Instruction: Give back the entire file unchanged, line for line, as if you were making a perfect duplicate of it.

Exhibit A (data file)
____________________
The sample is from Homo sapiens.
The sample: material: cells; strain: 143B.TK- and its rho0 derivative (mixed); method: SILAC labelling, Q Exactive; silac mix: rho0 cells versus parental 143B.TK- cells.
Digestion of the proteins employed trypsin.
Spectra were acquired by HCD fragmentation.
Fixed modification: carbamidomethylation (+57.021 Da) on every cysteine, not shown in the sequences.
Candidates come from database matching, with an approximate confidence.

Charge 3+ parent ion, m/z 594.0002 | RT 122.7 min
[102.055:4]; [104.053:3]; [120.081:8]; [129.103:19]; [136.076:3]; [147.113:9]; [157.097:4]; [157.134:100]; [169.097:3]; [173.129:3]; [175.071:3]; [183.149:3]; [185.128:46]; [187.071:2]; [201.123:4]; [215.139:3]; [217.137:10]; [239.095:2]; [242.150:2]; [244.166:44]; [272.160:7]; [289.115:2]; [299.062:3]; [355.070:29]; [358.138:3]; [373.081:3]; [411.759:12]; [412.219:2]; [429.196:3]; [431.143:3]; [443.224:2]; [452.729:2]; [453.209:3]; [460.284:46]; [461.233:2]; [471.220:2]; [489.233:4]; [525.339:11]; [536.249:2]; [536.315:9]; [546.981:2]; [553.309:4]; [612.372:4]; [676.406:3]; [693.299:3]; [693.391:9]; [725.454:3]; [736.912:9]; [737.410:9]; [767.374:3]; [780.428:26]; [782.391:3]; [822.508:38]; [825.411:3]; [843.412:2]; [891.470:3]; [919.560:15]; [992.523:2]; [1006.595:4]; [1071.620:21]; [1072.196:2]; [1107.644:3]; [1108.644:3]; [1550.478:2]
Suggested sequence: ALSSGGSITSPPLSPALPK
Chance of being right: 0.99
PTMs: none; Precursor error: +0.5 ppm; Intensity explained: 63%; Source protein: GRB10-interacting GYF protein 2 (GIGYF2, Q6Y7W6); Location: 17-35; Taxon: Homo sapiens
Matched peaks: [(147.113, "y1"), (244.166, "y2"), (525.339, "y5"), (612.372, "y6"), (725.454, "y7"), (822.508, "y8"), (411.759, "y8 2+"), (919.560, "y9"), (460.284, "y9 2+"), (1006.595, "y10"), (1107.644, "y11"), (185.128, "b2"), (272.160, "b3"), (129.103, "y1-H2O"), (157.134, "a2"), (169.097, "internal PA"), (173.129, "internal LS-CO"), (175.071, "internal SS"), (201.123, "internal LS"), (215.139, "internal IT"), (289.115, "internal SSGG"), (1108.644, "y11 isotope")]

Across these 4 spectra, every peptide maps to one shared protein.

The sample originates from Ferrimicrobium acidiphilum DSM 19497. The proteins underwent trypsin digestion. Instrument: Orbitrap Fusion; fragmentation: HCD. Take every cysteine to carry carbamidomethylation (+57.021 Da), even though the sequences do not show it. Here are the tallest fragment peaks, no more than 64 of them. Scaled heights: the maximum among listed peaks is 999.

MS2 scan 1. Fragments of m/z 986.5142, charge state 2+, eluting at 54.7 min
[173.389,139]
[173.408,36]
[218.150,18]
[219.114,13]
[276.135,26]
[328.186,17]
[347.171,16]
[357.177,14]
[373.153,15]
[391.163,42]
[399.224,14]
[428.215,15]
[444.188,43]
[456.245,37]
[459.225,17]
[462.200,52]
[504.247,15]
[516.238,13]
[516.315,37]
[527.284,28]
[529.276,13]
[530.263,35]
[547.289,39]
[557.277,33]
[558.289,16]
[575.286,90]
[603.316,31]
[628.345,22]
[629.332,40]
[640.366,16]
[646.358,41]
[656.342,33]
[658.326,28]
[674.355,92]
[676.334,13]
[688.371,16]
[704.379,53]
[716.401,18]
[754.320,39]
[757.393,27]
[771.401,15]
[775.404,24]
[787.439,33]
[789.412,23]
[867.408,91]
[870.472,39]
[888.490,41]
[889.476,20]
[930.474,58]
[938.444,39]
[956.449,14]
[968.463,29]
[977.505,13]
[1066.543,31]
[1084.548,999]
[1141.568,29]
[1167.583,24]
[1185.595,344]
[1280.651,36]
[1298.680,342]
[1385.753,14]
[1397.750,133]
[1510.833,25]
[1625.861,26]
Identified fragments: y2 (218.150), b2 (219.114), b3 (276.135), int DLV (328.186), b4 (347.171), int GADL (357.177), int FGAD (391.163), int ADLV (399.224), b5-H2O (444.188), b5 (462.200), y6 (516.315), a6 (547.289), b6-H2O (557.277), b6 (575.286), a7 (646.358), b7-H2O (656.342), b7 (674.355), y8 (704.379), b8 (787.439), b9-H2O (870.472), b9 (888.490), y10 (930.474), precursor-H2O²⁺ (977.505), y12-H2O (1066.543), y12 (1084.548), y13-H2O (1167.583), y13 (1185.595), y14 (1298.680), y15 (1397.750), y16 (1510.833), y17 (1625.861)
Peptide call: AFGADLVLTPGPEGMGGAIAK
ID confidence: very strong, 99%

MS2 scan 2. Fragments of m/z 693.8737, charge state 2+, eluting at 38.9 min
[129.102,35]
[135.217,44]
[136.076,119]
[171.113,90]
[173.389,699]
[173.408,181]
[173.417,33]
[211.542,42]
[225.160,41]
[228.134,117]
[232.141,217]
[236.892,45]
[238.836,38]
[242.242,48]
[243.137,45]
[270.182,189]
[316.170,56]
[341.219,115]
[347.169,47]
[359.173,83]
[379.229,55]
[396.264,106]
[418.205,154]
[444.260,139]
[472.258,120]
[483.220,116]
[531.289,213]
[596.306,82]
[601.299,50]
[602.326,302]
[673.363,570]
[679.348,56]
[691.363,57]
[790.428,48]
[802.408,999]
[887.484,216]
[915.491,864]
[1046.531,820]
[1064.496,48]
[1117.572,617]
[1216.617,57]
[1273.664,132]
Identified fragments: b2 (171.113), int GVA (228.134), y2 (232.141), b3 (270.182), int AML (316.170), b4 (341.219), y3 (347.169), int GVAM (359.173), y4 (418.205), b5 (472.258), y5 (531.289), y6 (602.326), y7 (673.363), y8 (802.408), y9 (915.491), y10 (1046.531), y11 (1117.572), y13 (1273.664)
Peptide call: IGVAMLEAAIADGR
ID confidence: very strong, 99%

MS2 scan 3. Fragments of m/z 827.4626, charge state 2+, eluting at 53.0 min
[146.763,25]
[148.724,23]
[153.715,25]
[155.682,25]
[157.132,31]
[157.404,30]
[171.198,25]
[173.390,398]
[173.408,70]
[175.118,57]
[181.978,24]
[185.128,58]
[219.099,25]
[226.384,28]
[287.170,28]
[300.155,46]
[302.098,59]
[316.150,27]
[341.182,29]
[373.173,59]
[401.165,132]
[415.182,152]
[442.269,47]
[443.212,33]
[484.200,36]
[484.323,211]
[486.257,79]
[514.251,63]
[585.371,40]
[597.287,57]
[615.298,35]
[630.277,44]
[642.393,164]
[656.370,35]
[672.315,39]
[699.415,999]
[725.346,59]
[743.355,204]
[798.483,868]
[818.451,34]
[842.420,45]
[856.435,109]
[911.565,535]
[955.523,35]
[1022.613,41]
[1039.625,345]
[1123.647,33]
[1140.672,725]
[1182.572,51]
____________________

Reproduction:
The sample is from Homo sapiens.
The sample: material: cells; strain: 143B.TK- and its rho0 derivative (mixed); method: SILAC labelling, Q Exactive; silac mix: rho0 cells versus parental 143B.TK- cells.
Digestion of the proteins employed trypsin.
Spectra were acquired by HCD fragmentation.
Fixed modification: carbamidomethylation (+57.021 Da) on every cysteine, not shown in the sequences.
Candidates come from database matching, with an approximate confidence.

Charge 3+ parent ion, m/z 594.0002 | RT 122.7 min
[102.055:4]; [104.053:3]; [120.081:8]; [129.103:19]; [136.076:3]; [147.113:9]; [157.097:4]; [157.134:100]; [169.097:3]; [173.129:3]; [175.071:3]; [183.149:3]; [185.128:46]; [187.071:2]; [201.123:4]; [215.139:3]; [217.137:10]; [239.095:2]; [242.150:2]; [244.166:44]; [272.160:7]; [289.115:2]; [299.062:3]; [355.070:29]; [358.138:3]; [373.081:3]; [411.759:12]; [412.219:2]; [429.196:3]; [431.143:3]; [443.224:2]; [452.729:2]; [453.209:3]; [460.284:46]; [461.233:2]; [471.220:2]; [489.233:4]; [525.339:11]; [536.249:2]; [536.315:9]; [546.981:2]; [553.309:4]; [612.372:4]; [676.406:3]; [693.299:3]; [693.391:9]; [725.454:3]; [736.912:9]; [737.410:9]; [767.374:3]; [780.428:26]; [782.391:3]; [822.508:38]; [825.411:3]; [843.412:2]; [891.470:3]; [919.560:15]; [992.523:2]; [1006.595:4]; [1071.620:21]; [1072.196:2]; [1107.644:3]; [1108.644:3]; [1550.478:2]
Suggested sequence: ALSSGGSITSPPLSPALPK
Chance of being right: 0.99
PTMs: none; Precursor error: +0.5 ppm; Intensity explained: 63%; Source protein: GRB10-interacting GYF protein 2 (GIGYF2, Q6Y7W6); Location: 17-35; Taxon: Homo sapiens
Matched peaks: [(147.113, "y1"), (244.166, "y2"), (525.339, "y5"), (612.372, "y6"), (725.454, "y7"), (822.508, "y8"), (411.759, "y8 2+"), (919.560, "y9"), (460.284, "y9 2+"), (1006.595, "y10"), (1107.644, "y11"), (185.128, "b2"), (272.160, "b3"), (129.103, "y1-H2O"), (157.134, "a2"), (169.097, "internal PA"), (173.129, "internal LS-CO"), (175.071, "internal SS"), (201.123, "internal LS"), (215.139, "internal IT"), (289.115, "internal SSGG"), (1108.644, "y11 isotope")]

Across these 4 spectra, every peptide maps to one shared protein.

The sample originates from Ferrimicrobium acidiphilum DSM 19497. The proteins underwent trypsin digestion. Instrument: Orbitrap Fusion; fragmentation: HCD. Take every cysteine to carry carbamidomethylation (+57.021 Da), even though the sequences do not show it. Here are the tallest fragment peaks, no more than 64 of them. Scaled heights: the maximum among listed peaks is 999.

MS2 scan 1. Fragments of m/z 986.5142, charge state 2+, eluting at 54.7 min
[173.389,139]
[173.408,36]
[218.150,18]
[219.114,13]
[276.135,26]
[328.186,17]
[347.171,16]
[357.177,14]
[373.153,15]
[391.163,42]
[399.224,14]
[428.215,15]
[444.188,43]
[456.245,37]
[459.225,17]
[462.200,52]
[504.247,15]
[516.238,13]
[516.315,37]
[527.284,28]
[529.276,13]
[530.263,35]
[547.289,39]
[557.277,33]
[558.289,16]
[575.286,90]
[603.316,31]
[628.345,22]
[629.332,40]
[640.366,16]
[646.358,41]
[656.342,33]
[658.326,28]
[674.355,92]
[676.334,13]
[688.371,16]
[704.379,53]
[716.401,18]
[754.320,39]
[757.393,27]
[771.401,15]
[775.404,24]
[787.439,33]
[789.412,23]
[867.408,91]
[870.472,39]
[888.490,41]
[889.476,20]
[930.474,58]
[938.444,39]
[956.449,14]
[968.463,29]
[977.505,13]
[1066.543,31]
[1084.548,999]
[1141.568,29]
[1167.583,24]
[1185.595,344]
[1280.651,36]
[1298.680,342]
[1385.753,14]
[1397.750,133]
[1510.833,25]
[1625.861,26]
Identified fragments: y2 (218.150), b2 (219.114), b3 (276.135), int DLV (328.186), b4 (347.171), int GADL (357.177), int FGAD (391.163), int ADLV (399.224), b5-H2O (444.188), b5 (462.200), y6 (516.315), a6 (547.289), b6-H2O (557.277), b6 (575.286), a7 (646.358), b7-H2O (656.342), b7 (674.355), y8 (704.379), b8 (787.439), b9-H2O (870.472), b9 (888.490), y10 (930.474), precursor-H2O²⁺ (977.505), y12-H2O (1066.543), y12 (1084.548), y13-H2O (1167.583), y13 (1185.595), y14 (1298.680), y15 (1397.750), y16 (1510.833), y17 (1625.861)
Peptide call: AFGADLVLTPGPEGMGGAIAK
ID confidence: very strong, 99%

MS2 scan 2. Fragments of m/z 693.8737, charge state 2+, eluting at 38.9 min
[129.102,35]
[135.217,44]
[136.076,119]
[171.113,90]
[173.389,699]
[173.408,181]
[173.417,33]
[211.542,42]
[225.160,41]
[228.134,117]
[232.141,217]
[236.892,45]
[238.836,38]
[242.242,48]
[243.137,45]
[270.182,189]
[316.170,56]
[341.219,115]
[347.169,47]
[359.173,83]
[379.229,55]
[396.264,106]
[418.205,154]
[444.260,139]
[472.258,120]
[483.220,116]
[531.289,213]
[596.306,82]
[601.299,50]
[602.326,302]
[673.363,570]
[679.348,56]
[691.363,57]
[790.428,48]
[802.408,999]
[887.484,216]
[915.491,864]
[1046.531,820]
[1064.496,48]
[1117.572,617]
[1216.617,57]
[1273.664,132]
Identified fragments: b2 (171.113), int GVA (228.134), y2 (232.141), b3 (270.182), int AML (316.170), b4 (341.219), y3 (347.169), int GVAM (359.173), y4 (418.205), b5 (472.258), y5 (531.289), y6 (602.326), y7 (673.363), y8 (802.408), y9 (915.491), y10 (1046.531), y11 (1117.572), y13 (1273.664)
Peptide call: IGVAMLEAAIADGR
ID confidence: very strong, 99%

MS2 scan 3. Fragments of m/z 827.4626, charge state 2+, eluting at 53.0 min
[146.763,25]
[148.724,23]
[153.715,25]
[155.682,25]
[157.132,31]
[157.404,30]
[171.198,25]
[173.390,398]
[173.408,70]
[175.118,57]
[181.978,24]
[185.128,58]
[219.099,25]
[226.384,28]
[287.170,28]
[300.155,46]
[302.098,59]
[316.150,27]
[341.182,29]
[373.173,59]
[401.165,132]
[415.182,152]
[442.269,47]
[443.212,33]
[484.200,36]
[484.323,211]
[486.257,79]
[514.251,63]
[585.371,40]
[597.287,57]
[615.298,35]
[630.277,44]
[642.393,164]
[656.370,35]
[672.315,39]
[699.415,999]
[725.346,59]
[743.355,204]
[798.483,868]
[818.451,34]
[842.420,45]
[856.435,109]
[911.565,535]
[955.523,35]
[1022.613,41]
[1039.625,345]
[1123.647,33]
[1140.672,725]
[1182.572,51]